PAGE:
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The plant-based diet: fact vs fiction

From driving environmental change, to causing a significant reduction in cardiovascular diseases, and attributing to a more ethical lifestyle, there are a lot of arguments out there in favour of a plant-based diet.

And with The Vegan Society reporting over 600,000 vegans in the UK, a 400% rise since 2014, it’s clear more and more individuals are jumping on board. But do you know the truth about a plant-based diet, or are you getting lost in an overload of information? We’ve explored the truth to help you better understand the plant-based diet. 

Will a plant-based diet automatically make me healthier?

While the vegan diet generally encourages an increase in fresh fruit and vegetables, it's crucial to remember that a plant-based diet can also be unhealthy for those not making the right choices. The British Heart Foundation reminds us that "too much saturated fat, sugar and salt from any source can harm your health". With more and more plant-based snacks becoming available, it's up to you as the consumer to read food labels and understand what you're actually eating and whether it's genuinely good for you, or just a vegan version of junk food.

What does cutting out animal products do to the body?

A study from the Imperial College London and BBC found that the by eating 200g of fresh fruit and veg (equivalent to three daily portions) could significantly reduce health risks. By doing so, they found that the risk of cardiovascular disease could be reduced by 13%, a reduction risk of 4% for cancers, and a huge 15% risk decrease for premature deaths.

On the argument for a reduction in cardiovascular diseases, David Rogerson of Sheffield Hallam University has spent over a decade studying the relation between the diet and the body, and suggests that veganism could help reduce obesity and lower cholesterol, both chronic illnesses that, according to The Guardian, cost the UK around £9bn a year.

Other sources, such as the World Cancer Research Fund, report that fish or lean poultry don't necessary lead to an increased cancer risk, and instead suggest a balanced diet is the way to go, filled with plenty of wholegrains, pulses, fruit and vegetables, and restricting red meat consumption to three portions per week (that's a cooked weight of 350-500g).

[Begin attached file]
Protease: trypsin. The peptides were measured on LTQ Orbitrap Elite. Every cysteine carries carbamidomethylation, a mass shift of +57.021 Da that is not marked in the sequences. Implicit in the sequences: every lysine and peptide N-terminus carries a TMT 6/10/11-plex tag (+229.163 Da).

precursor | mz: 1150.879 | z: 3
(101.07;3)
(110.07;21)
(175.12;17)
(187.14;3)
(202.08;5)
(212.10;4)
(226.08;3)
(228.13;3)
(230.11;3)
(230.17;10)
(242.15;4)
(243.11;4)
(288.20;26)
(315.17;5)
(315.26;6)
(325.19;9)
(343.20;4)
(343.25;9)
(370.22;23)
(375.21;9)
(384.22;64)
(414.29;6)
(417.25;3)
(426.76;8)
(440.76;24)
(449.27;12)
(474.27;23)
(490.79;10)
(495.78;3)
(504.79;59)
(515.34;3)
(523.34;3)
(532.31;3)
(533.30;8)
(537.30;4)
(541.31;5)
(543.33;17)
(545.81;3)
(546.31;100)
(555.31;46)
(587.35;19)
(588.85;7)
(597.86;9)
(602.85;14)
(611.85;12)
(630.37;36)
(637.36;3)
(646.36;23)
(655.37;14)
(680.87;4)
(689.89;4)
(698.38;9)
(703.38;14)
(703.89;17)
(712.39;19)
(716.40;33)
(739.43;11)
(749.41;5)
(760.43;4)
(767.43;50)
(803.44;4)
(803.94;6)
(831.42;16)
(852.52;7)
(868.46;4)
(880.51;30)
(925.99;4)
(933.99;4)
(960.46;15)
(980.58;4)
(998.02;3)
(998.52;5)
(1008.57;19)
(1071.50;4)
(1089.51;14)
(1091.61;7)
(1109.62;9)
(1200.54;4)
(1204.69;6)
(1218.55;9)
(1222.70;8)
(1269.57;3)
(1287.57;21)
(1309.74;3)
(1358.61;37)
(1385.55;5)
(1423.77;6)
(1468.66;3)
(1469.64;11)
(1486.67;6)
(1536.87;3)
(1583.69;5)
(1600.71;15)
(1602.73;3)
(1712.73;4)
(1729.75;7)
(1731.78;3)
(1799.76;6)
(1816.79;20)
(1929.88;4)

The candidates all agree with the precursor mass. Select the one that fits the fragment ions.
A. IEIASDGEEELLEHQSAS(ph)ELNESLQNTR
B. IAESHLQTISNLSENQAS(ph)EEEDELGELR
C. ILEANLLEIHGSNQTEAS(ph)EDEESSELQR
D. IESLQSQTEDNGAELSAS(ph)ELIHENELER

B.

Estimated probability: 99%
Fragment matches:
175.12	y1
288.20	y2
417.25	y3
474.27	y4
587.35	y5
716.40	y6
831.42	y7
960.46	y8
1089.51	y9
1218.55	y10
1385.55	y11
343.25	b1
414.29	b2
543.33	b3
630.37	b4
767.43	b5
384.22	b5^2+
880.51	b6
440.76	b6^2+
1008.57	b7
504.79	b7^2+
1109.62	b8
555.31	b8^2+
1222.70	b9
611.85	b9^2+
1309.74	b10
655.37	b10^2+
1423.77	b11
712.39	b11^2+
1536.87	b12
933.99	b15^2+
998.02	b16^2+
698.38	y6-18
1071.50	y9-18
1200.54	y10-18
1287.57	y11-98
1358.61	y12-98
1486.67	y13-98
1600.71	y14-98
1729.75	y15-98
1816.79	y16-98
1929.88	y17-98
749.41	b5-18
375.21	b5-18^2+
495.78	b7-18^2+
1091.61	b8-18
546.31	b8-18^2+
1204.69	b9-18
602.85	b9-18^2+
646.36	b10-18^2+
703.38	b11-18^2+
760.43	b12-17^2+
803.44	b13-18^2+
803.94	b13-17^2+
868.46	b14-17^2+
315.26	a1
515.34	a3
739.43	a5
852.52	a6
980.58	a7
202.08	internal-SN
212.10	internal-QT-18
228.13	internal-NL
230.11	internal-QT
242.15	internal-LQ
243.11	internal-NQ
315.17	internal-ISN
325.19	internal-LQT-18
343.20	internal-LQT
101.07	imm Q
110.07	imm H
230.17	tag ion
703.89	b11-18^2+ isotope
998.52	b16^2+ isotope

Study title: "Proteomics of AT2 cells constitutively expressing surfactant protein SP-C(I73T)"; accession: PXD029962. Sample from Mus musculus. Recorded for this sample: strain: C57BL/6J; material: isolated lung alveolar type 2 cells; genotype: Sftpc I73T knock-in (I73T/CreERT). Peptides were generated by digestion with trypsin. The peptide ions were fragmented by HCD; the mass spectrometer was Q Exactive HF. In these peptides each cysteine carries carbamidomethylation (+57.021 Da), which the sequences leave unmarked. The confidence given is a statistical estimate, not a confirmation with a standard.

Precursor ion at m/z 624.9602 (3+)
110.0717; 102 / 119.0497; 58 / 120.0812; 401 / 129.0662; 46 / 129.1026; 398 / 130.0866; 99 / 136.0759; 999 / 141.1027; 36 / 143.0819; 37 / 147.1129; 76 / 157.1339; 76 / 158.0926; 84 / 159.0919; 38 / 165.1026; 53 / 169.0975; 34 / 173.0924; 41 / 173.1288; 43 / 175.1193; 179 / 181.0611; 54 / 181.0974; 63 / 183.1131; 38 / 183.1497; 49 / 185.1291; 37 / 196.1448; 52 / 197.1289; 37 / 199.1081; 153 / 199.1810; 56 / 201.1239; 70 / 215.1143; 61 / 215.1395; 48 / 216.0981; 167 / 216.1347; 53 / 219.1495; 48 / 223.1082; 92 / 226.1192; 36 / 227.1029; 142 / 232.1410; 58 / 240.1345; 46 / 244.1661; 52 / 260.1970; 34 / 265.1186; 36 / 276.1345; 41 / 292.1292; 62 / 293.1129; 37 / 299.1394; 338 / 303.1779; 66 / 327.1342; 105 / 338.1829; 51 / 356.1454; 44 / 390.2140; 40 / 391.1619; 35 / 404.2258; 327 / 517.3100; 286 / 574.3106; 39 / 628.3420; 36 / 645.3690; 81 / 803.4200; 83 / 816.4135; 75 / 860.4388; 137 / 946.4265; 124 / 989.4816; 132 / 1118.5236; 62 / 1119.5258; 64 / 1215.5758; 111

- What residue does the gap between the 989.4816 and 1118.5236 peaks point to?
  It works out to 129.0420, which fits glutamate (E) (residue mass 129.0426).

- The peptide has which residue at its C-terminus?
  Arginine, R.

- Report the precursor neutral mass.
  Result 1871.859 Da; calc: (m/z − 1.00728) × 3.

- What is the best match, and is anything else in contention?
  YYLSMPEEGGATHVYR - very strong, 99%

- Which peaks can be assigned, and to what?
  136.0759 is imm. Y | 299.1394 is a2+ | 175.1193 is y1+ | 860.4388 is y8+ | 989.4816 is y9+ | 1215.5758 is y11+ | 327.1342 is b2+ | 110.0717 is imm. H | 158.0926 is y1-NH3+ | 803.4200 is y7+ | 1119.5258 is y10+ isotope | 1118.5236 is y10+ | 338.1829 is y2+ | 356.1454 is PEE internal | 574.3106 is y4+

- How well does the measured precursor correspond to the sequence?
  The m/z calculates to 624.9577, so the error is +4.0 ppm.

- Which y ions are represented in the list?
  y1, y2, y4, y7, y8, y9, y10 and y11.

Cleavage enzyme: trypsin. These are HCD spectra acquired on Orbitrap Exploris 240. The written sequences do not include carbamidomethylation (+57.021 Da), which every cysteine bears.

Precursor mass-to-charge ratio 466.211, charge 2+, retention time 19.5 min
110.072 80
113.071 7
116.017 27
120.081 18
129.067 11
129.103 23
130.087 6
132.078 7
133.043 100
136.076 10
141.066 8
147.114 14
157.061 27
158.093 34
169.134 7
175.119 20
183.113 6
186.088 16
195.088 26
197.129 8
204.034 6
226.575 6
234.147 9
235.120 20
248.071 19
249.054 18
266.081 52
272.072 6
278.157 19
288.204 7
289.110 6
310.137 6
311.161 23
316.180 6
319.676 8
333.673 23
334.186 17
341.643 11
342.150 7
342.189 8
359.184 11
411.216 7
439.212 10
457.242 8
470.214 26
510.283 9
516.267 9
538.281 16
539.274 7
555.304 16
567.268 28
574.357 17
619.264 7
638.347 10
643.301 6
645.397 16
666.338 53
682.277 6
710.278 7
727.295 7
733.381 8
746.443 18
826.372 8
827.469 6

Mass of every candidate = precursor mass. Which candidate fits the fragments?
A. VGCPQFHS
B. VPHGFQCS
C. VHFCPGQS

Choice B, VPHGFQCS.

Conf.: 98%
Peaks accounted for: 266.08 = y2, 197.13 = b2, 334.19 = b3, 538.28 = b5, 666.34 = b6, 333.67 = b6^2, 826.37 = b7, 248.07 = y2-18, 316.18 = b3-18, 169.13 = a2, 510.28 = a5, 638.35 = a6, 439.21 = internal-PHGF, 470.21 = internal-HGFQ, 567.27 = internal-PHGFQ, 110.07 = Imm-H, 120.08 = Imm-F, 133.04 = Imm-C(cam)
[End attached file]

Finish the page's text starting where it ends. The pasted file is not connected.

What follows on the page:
Will I still get all my nutrients by restricting my food groups?

It all depends on what you're eating. Like any lifestyle, it's all about balance. You need to make sure you are eating five portions of fruit and vegetables every single day, supported by beans, pulses, or other proteins. According to the NHS nutritional guide, "with good planning and an understanding of what makes up a healthy, balanced vegetarian and vegan diet you can get all the nutrients your body needs to be healthy without the need for supplements."

Where vegans tend to struggle is getting enough B12, which is found predominately in fish, meat, dairy and eggs. Many also find themselves lacking in iron, so pile your plate with leafy greens like kale and spinach to combat this. Lentils, cannellini beans, potatoes, tofu, and hemp seeds are all rich in iron. 

If starting out on a plant-based diet, it could be useful to consult a doctor or nutritionist and make sure you know exactly what you need to do to avoid any nutrition deficiencies. Vitamin supplements can be helpful for people of all diets and lifestyles if you find that you are lacking in a department, despite careful diet planning. 

What impact does it have on the environment?

A report from the World Resources Institute advises that shifting from a standard, animal-based diet is one of the best places to start if you want to reduce your impact on the environment. They explain that ‘even changing just 30% of your food from animal products to plant-based foods would be effective’.

107 scientists for the UN's Intergovernmental Panel on Climate Change (IPCC) reported that we can feed more humans using less land just by cutting down on our meat consumption. The gases that are used as part of livestock farming contribute majorly to climate change - about a quarter of greenhouse gas emissions come from agriculture and forestry combined. Looking at water usage, the Water Footprint Network states it takes a huge 1,000 gallons of water to produce one gallon milk. And on top of this, the 300+ million tons of manure that go back into the environment have been linked to ammonia production, which contributes to smog, alga blooms, and can even kill fish in our oceans. 

Whatever you decide, we at Healthy Nibbles are of a firm belief that a healthy lifestyle is all about a balanced and nutritional diet, daily exercise, and a positive mental health mindset. Everyone is different, and it’s crucial you use your own personal motivations to implement a sustainable lifestyle, not just for a week or a month, but as a permanent solution.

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